Measurement and observability are equally problematic here in the U.S. and in contexts where impact is part of larger Accountability policies.  As many scholars have noted (see here, here, here, and here for examples), as well as citations in my first post, the idea of measuring and observing research impact is complex and varies across disciplines.  Often the most feasible and simple metrics are least adequate to the task, and true impact is likely to demand significant time and expense.  In this sense, our contexts are similar.  In light of the caution about Accountability above, the inadequacy of measures may ultimately be consequential, as “what gets measured gets done”. A natural implication could be the narrowing of the kind of research that is funded, that “counts” for promotion and tenure, and that ultimately is available.  Under the guise of impact and relevance, a narrowing of the field would directly contradict the complexity of problems facing the educational system and limit innovation in both the research and practice spaces.

Reconsidering directionality.
Imbalances in directionality persist in both spaces.  The idea of research impact necessarily entails policymakers or practitioners using research to make decisions, but at the same time relies on assumptions of accessibility and relevance that are problematic and empirically questionable.  In the conversations I had, I noted above the importance of the practice to research pipeline of ideas and needs, and when it is addressed, it often demands researcher time and effort with little attention to how we can improve two-way interactions.  This is often absent from our own dialogue, and it is also absent from the dominant research impact frameworks in the UK.  Though research impact itself implies a directionality, the supporting mechanisms demand two-way channels.

The emergence of research impact language in the U.S. is certainly worthy of further exploration, and I hope that this blog series and its embedded dialogue on social media promotes conversation across the research, policy, and practice ecosystem.  These themes are potential starting points, but I’ll offer one additional opportunity to advance work in this area.  As co-editor of the International Journal of Education Policy and Leadership, which has a standing section on Research Use, I am posting a call for papers for publication in 2019.

About the call
Lessons and learnings described above suggest that impact is one way of thinking about use, whether consumed within use or an alternative form of use, and that impact might be defined as changing the outcome of a decision.  However, even anecdotally, we find it hard to document research impact, to show evidence that it happens or how it happens.  I’d like to change that.  The International Journal of Education Policy and Leadership call for papers seeks to encourage this work and to make it more visible.  The editorial team, myself included, therefore invites education scholars to submit to IJEPL-Research Use empirical manuscripts that present cases of research impact (or cases of intended impact that did not achieve said goal) in early education, K-12, and post-secondary policy or practice. We encourage those who study research use to contribute as well as those who have mobilized their own or others’ research to effect change in education settings.  Building from the ideas featured in this blog series, we seek papers that clearly articulate:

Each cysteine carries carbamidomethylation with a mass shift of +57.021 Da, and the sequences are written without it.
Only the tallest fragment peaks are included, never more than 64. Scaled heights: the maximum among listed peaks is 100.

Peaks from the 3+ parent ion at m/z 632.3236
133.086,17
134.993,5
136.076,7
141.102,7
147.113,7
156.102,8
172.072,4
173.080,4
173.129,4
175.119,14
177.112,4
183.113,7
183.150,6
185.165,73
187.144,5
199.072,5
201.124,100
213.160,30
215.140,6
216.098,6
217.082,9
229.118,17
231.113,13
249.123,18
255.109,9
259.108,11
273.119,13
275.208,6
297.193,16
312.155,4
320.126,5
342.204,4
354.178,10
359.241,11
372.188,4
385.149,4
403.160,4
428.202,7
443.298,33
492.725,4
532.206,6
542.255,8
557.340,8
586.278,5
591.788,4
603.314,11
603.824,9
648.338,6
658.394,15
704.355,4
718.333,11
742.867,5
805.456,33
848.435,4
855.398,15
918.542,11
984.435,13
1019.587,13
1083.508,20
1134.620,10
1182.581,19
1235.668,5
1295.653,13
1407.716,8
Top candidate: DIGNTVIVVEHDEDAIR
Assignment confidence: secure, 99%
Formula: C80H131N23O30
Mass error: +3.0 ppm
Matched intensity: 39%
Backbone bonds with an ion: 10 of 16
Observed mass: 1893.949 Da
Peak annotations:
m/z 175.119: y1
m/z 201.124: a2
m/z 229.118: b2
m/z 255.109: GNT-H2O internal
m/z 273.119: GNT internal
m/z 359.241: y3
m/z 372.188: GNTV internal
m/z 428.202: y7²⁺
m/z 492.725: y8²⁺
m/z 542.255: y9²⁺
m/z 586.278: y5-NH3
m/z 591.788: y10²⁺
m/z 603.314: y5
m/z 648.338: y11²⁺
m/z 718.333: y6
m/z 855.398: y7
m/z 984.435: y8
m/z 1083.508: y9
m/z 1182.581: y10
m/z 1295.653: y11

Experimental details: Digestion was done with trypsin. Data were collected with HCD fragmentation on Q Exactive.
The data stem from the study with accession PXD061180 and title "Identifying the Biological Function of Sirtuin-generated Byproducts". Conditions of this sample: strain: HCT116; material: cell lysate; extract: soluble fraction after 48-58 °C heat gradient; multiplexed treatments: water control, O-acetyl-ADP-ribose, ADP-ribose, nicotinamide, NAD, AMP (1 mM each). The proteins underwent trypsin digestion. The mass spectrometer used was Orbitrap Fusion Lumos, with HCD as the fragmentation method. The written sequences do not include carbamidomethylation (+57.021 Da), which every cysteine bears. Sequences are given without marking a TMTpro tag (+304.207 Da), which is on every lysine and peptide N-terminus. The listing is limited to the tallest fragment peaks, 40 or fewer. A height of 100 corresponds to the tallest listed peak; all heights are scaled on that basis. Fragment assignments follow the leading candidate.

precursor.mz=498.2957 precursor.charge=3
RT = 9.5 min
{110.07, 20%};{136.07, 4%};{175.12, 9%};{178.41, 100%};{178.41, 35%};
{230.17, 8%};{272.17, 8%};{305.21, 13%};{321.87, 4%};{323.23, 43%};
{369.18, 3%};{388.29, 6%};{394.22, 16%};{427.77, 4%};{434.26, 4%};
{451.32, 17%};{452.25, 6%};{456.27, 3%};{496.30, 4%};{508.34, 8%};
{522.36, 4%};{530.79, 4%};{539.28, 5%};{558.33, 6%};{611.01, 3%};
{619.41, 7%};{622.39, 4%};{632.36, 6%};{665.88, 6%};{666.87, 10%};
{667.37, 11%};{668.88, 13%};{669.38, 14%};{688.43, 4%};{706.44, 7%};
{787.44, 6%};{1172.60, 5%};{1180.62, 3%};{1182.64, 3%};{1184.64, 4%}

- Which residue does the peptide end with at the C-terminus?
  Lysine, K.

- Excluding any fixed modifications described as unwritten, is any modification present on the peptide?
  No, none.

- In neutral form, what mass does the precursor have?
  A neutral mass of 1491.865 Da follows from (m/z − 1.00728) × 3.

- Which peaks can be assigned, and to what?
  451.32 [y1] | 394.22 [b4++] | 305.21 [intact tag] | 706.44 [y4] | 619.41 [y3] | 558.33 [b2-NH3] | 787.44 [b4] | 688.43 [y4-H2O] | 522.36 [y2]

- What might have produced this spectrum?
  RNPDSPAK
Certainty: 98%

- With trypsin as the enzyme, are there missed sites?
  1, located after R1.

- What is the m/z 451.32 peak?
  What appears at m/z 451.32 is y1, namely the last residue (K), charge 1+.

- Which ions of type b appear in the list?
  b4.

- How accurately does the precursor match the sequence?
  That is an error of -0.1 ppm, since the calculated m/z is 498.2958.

• A conceptualization of what it means for research to have impact
  • The research that is intended to have impact
  • How research impact is operationalized and observed
  • What conditions contributed to impact (or lack thereof)

Expressions of interest are due April 15, 2019, and authors invited to submit completed articles must submit by July 1. For more information, please see the call.

Whether you contribute to the special issue or not, please stay tuned to this issue in the literature, in policy, and in practice.  We look forward to continued engagement as we navigate this terrain together.

*Author’s Note: I’d like to acknowledge the support of the William T. Grant Foundation for creating the opportunities that resulted in this line of work, and Vivian Tseng and Mark Rickinson for their generosity in letting me bounce ideas off of them. I’d especially like to acknowledge the six thought leaders who volunteered their valuable time to contribute to this project.

About the Author:
Dr. Elizabeth N. Farley-Ripple, is an Associate Professor in the School of Education at the University of Delaware. Her research focuses on policy analysis and evidence-based decision-making in schools. She can be reached at enfr@udel.edu.